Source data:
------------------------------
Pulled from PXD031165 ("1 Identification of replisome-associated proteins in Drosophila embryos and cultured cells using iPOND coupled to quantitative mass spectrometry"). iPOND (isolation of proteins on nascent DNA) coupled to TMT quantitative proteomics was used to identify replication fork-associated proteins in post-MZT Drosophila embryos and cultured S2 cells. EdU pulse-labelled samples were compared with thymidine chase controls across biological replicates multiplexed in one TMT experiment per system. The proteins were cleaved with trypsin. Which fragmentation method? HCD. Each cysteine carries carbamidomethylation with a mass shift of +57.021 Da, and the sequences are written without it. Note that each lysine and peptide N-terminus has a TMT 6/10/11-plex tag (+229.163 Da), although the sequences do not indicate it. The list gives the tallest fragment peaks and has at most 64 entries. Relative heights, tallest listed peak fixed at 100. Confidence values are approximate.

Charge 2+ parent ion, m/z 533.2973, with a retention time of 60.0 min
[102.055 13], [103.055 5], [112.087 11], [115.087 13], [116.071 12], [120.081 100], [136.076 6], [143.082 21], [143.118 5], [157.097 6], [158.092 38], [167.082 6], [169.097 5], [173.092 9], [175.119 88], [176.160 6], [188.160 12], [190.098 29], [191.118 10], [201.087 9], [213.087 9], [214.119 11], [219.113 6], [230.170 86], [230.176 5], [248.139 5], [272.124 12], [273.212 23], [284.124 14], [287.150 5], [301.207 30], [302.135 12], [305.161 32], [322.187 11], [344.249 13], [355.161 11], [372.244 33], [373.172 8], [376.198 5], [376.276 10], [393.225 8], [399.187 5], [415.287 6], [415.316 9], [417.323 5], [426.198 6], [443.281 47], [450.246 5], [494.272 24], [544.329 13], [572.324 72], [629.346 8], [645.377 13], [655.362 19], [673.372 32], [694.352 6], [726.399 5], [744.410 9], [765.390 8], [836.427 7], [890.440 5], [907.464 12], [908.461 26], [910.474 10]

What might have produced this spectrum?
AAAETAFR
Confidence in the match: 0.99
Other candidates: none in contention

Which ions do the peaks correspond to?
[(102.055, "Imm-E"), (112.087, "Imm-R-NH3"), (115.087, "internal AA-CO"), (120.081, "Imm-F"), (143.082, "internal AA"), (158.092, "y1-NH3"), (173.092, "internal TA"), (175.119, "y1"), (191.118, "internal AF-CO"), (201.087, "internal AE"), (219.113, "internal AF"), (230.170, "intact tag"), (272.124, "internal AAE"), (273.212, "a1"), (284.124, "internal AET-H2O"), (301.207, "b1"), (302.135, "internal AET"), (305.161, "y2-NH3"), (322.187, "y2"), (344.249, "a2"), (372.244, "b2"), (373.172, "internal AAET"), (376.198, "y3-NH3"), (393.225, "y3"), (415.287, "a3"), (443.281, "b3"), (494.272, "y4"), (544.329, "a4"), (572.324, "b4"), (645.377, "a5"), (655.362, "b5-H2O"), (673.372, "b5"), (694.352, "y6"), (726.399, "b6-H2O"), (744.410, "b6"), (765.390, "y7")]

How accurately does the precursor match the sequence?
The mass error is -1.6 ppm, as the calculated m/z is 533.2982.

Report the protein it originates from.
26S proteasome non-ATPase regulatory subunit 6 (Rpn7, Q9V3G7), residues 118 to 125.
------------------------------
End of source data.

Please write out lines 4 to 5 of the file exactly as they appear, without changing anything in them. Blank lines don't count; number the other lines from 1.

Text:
What might have produced this spectrum?
AAAETAFR